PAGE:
Miss Rush, poor Miss Rush, surrounded by a salesroom of antiques, set up by the designer Ron Christopher, spells out this crazy woman's life story in a series of letters written in, supposedly, mandarin prose.
No comment is beneath her but not a single feeling goes felt. This absolutely wretched woman tells us such homilies - but you really had to have been there to have believed it - as: "Life is our only defense against death - I know," and "One life is simply not enough for all the lessons one has to learn." Wow, philosophy. And we only paid for entertainment.
Miss Rush imagines that acting is a state of being. The playwright - luckily I have now forgotten her name, she was never in movies - seemed so incompetent that one idly wondered whether one should call the Fire Department.
As for the rest. Well, the rest are producers, aren't they. Now, someone put up money for this farrago - or at least gathered money in.
The why - the BIG WHY - must stop somewhere within these producing names. They are Messrs. Buckley and Urbanski and James Hansen and Della Koeing, Sandra Moss and Warren Cowan. Also - get this program note - "The producers wish to express their gratitude to Glenn Rose for his cooperation on this production."
Come on, kids! Just let's hear it once for Glenn Rose!
Let us hear it for Tiny Tim, or anyone you care to mention. But trash is trash. I felt sorry for Miss Rush, but she is clearly a lady who takes acting far too seriously for our own good. But why? Even - how?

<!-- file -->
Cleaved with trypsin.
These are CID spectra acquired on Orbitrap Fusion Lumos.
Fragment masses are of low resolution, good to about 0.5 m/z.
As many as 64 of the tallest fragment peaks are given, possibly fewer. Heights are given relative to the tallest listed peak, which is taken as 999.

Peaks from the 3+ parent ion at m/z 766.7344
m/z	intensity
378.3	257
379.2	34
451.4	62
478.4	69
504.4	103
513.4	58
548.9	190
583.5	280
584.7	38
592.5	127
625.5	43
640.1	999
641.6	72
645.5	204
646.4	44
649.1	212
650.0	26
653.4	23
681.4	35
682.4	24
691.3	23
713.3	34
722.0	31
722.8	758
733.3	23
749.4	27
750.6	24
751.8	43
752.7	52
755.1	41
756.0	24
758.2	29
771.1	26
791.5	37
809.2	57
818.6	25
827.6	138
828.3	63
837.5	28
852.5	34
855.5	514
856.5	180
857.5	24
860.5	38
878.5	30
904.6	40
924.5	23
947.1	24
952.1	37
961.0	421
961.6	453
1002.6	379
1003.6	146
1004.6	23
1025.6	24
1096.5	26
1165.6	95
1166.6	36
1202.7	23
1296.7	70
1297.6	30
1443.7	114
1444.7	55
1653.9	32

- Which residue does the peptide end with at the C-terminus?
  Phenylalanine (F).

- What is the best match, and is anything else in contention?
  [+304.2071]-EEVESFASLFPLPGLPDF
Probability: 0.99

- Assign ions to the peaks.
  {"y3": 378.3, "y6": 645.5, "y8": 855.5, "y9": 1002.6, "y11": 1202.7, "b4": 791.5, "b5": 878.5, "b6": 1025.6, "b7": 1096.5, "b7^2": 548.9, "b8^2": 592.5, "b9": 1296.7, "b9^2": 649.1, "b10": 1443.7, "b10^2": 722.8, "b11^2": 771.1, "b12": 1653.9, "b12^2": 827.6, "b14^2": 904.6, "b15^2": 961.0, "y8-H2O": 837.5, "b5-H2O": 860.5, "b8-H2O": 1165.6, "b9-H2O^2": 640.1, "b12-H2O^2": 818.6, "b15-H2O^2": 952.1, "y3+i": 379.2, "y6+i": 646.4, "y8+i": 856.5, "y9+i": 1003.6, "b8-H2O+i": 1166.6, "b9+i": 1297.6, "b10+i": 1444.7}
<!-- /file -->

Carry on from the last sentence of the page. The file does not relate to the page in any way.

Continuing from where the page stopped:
Into every Broadway season, a little total insanity must fall, and this season's quotient has just fallen, with a thud, at the Biltmore Theater. It is there that brave souls can encounter Barbara Rush's recital, ''A Woman of Independent Means'' - a one-performer show that makes last fall's stultifying ''Peg'' look like a Knicks game.
In this amateur theatricale - billed as ''a play'' and adapted by Elizabeth Forsythe Hailey from her own popular novel - Miss Rush spends over two hours reciting letters attributed to a fictional Texas matriarch named Bess Steed Garner. Bess is a selfish but persevering woman whose life extends from 1899 to 1977. During that span, she marries twice, raises several children, travels abroad, celebrates every holiday and witnesses the births, deaths and weddings of many loved ones. She also cultivates a fortune that requires her to attend endlessly to the fine details of stock transactions, insurance policies and estate planning. At one point, Bess almost goes broke - but it is the evening's principal tragedy that she is never so impoverished that she must forgo postage stamps.